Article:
Liberty principal claims alleged comments true

COUNTY — As parents continue to call for an investigation into alleged comments made by school board trustee Ben Trotter at a Feb. 28 faculty meeting, the principal of Liberty Middle School has said that he heard the alleged comments.
At last Monday night’s meeting of the SDPC board of trustees, Clemson Elementary principal Ken Weichel, representing the Pickens County Principal’s Association, alleged that Trotter had said at the February meeting “I will give you an example of wasted money over at Liberty High School. They have retarded students sitting in wheelchairs playing with cars, just taking up space.”
“I was present at the February 28 meeting at Liberty Middle School, and the statement from the Pickens County Principal’s Association is accurate,” Donivan Edwards claimed in a brief statement to the Courier earlier this week.
Trotter has been accused of making the comments in response to budget questions about wasted money in the school district during the meeting, but has denied making the comments, even offering to take a lie detector test if Edwards and another Liberty-area principal would take them as well.
“I have full confidence in both principals and have always found them to be honest individuals of high character,” school district superintendent Dr. Henry Hunt said in a statement last week. “I have no reason to doubt the veracity of statements they have made at any time. I fully support them as school-level leaders and regret that their time and energy have been diverted from our students after a single individual has questioned their honesty.”
Brett Turner, the father of a special needs child who attends school in Pickens County, said that he and other parents “don’t want the issue to die.”
“We want to bring attention to it,” Turner said. “It is my responsibility not only for my daughter Jordan, but for all the other special needs kids. They are defenseless, and we as a society need to understand this and stand up for them.”
Turner is one of several parents who spoke at the last school board meeting in response to the alleged comments. When asked if he had been made aware of any plans by the district to pursue an investigation into Trotter’s alleged comments, Turner said that board chair Alex Saitta had followed through on his promise to talk with Liberty Middle School principal Donivan Edwards.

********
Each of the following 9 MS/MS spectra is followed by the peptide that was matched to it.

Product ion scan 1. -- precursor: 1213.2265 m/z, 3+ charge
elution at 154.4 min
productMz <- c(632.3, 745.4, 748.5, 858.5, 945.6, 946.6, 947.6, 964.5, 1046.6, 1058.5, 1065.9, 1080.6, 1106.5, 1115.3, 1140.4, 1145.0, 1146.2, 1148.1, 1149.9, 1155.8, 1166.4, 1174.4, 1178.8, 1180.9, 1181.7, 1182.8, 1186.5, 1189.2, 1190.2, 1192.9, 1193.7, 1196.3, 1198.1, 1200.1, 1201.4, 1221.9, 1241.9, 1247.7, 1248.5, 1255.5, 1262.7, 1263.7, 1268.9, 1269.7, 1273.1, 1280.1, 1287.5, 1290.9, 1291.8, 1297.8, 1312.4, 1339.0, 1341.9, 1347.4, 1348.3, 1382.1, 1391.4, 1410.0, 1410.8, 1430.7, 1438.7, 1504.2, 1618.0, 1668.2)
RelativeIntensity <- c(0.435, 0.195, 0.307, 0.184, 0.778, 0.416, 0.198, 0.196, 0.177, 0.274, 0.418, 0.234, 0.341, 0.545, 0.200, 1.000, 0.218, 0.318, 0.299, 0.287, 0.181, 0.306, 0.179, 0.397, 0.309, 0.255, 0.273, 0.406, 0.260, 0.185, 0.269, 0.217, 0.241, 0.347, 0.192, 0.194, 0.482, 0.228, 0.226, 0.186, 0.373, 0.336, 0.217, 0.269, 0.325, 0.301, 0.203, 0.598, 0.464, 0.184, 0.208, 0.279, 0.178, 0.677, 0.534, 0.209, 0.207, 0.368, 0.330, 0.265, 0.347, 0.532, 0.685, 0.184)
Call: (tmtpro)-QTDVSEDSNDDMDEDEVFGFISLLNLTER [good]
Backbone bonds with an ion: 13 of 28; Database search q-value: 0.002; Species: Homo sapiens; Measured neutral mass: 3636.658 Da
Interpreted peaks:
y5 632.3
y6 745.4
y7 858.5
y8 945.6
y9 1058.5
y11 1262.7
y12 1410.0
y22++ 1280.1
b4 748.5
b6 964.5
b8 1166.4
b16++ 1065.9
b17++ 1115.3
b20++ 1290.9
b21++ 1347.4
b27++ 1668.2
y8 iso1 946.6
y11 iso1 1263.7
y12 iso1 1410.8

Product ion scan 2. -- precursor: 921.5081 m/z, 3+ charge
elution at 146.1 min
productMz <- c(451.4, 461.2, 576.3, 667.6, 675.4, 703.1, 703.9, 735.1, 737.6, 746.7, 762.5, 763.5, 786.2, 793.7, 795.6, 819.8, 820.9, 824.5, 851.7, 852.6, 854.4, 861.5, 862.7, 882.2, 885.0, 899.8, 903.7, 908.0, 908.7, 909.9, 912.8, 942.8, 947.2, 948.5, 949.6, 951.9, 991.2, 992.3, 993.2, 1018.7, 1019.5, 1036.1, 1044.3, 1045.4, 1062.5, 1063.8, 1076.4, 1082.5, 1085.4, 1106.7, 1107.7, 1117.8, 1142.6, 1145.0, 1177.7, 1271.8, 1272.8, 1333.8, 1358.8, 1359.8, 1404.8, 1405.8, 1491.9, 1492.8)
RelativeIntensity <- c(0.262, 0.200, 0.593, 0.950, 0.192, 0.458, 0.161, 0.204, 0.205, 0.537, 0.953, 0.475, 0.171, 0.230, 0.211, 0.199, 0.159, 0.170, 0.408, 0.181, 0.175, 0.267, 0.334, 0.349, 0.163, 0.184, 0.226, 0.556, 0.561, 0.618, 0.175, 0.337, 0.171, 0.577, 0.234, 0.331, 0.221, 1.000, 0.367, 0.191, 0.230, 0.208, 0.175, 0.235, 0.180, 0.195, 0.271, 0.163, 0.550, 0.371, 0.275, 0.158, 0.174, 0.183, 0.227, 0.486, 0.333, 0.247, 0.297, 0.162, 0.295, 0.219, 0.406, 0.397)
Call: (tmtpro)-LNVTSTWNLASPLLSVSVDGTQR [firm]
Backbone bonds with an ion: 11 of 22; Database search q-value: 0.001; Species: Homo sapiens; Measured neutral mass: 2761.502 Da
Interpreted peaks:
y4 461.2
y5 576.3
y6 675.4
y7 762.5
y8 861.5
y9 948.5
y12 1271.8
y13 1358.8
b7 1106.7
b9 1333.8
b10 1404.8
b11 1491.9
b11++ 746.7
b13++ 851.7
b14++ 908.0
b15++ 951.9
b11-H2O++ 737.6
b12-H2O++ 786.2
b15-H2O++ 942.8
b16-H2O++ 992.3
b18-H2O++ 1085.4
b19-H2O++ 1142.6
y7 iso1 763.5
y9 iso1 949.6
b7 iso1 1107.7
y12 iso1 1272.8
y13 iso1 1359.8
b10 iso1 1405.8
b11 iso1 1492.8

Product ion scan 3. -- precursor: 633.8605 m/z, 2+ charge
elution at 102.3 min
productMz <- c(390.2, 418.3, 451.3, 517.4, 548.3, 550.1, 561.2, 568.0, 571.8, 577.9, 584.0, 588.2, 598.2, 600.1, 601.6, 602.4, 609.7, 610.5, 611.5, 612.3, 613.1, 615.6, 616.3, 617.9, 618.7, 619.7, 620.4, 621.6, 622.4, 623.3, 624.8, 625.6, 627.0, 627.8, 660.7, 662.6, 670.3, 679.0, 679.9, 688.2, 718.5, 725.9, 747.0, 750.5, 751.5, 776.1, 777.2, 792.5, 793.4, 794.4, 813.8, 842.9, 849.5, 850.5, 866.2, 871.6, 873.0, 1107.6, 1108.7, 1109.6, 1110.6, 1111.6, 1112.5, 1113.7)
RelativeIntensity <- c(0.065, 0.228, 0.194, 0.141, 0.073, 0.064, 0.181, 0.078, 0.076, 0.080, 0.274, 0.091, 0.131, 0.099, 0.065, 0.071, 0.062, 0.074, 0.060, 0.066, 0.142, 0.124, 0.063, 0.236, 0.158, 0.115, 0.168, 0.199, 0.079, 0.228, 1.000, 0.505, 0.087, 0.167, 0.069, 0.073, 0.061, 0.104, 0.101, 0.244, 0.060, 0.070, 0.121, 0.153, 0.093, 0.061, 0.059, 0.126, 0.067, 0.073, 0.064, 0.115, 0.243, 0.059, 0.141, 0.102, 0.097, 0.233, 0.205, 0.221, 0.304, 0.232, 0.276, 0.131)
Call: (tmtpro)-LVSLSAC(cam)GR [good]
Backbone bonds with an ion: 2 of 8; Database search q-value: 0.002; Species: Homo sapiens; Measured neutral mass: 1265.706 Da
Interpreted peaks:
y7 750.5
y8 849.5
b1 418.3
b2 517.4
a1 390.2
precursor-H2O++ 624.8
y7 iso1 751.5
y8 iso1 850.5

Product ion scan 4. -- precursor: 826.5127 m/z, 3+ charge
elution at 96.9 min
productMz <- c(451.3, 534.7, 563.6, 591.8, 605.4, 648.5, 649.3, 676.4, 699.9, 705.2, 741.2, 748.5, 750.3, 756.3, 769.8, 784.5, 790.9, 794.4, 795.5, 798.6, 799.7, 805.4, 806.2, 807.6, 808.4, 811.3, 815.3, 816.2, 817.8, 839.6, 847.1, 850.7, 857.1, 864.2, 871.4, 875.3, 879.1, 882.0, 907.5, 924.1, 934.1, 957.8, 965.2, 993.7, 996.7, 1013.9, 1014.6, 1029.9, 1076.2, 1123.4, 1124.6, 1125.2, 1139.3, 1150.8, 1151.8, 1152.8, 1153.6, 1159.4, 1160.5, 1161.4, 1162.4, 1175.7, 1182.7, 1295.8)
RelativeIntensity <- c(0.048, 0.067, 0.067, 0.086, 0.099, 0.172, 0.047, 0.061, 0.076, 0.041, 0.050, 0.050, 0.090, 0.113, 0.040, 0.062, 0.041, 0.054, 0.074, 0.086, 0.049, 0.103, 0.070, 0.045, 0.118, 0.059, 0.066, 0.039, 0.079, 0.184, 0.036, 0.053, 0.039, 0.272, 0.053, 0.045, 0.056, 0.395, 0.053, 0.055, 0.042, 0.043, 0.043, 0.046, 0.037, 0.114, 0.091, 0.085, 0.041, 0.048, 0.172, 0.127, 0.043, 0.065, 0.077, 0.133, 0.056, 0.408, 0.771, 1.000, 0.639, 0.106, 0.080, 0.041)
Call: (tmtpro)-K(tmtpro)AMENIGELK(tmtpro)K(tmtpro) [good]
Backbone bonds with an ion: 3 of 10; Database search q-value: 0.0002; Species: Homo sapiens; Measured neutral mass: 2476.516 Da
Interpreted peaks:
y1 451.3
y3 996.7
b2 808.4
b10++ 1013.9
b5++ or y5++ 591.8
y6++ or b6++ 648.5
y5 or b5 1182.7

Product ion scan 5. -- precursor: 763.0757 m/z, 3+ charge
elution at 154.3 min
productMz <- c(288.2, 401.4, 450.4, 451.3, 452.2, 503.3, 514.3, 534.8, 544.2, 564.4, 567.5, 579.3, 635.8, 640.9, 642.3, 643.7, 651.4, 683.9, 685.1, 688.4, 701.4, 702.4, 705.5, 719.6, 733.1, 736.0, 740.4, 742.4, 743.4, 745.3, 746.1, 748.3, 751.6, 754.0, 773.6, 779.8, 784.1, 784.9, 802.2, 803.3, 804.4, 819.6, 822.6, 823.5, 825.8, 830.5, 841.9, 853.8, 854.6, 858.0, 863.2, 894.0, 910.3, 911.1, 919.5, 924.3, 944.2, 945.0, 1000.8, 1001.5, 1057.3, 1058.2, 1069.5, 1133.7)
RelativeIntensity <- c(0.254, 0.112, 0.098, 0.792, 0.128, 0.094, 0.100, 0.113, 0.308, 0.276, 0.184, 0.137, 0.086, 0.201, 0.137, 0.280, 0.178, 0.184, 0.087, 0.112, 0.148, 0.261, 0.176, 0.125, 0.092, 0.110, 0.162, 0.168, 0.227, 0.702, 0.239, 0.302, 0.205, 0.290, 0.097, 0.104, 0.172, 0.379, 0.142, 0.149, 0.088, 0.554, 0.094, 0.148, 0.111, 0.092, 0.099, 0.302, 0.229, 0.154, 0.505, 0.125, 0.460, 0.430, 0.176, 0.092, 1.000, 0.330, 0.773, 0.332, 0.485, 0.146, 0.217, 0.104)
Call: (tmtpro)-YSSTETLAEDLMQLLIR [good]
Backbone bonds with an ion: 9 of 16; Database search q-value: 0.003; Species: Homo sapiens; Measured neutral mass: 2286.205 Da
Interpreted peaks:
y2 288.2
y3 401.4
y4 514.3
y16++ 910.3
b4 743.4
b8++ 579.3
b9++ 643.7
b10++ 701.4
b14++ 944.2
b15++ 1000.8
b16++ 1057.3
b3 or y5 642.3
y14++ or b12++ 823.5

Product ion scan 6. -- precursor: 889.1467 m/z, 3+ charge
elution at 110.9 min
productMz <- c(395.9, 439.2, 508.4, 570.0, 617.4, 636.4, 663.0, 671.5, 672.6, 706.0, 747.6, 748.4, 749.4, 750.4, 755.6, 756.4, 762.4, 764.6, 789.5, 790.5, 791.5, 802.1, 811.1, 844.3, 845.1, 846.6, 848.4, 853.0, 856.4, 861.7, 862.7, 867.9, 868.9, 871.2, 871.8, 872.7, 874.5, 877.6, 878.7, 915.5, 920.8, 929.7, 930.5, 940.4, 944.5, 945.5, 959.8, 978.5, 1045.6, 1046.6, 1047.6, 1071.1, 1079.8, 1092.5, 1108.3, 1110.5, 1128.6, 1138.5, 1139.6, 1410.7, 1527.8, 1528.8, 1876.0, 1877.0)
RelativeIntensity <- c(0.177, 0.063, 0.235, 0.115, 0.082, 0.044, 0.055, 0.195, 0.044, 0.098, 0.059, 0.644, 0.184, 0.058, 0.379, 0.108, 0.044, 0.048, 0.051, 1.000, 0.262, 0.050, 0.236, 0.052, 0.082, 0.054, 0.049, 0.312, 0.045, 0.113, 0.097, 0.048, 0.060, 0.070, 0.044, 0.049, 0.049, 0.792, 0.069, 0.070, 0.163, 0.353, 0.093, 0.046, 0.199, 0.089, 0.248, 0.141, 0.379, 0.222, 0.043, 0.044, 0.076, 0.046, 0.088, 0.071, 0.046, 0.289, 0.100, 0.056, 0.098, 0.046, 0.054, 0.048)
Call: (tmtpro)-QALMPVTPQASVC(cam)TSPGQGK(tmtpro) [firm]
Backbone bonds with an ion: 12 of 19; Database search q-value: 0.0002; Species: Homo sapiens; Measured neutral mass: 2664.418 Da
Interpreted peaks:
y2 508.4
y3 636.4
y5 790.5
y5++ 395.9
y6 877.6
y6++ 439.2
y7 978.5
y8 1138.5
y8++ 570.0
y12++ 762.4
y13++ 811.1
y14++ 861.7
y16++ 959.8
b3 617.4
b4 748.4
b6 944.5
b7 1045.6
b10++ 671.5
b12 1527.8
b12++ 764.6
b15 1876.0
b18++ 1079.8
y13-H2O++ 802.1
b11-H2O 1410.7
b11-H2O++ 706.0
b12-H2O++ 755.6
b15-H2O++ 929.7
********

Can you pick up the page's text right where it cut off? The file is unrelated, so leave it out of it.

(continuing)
Whether or not an investigation will be conducted remains to be seen. Trotter said Tuesday that he did not know whether an investigation had been planned.
Although he said he could not say who advised him in the matter, Trotter said “I have been informed not to say anything at all about this. If they do an investigation, I would be the first to welcome it. I understand it’s up to Mr. Saitta or the parents. We’ll see what they come up with.”
Saitta said the school board and district have no course of action to take on the matter.
“I sought advice from the school board’s lawyer, and she said state ethics law governs the conduct, investigation, punishment or removal of elected officials,” Saitta said. “While I don’t believe anything Mr. Trotter said or might have said violates ethics laws, anyone can file a complaint with the ethics commission or the state attorney general. Mr. Trotter used an insensitive term, but the context it was used in is a he said/she said. He was not speaking for the school board or the school district. I feel terrible about this ordeal for all involved.”
Turner and other parents of special needs children in the School District of Pickens County understand that while no law might have been broken, their concern is accountability and to whom SDPC board members are accountable.
“Even if he didn’t use the R-word, he still said that our special needs kids are taking up space,” said turner. “You can’t say stuff like that. The precedence has been set. Trotter is representing the school board.”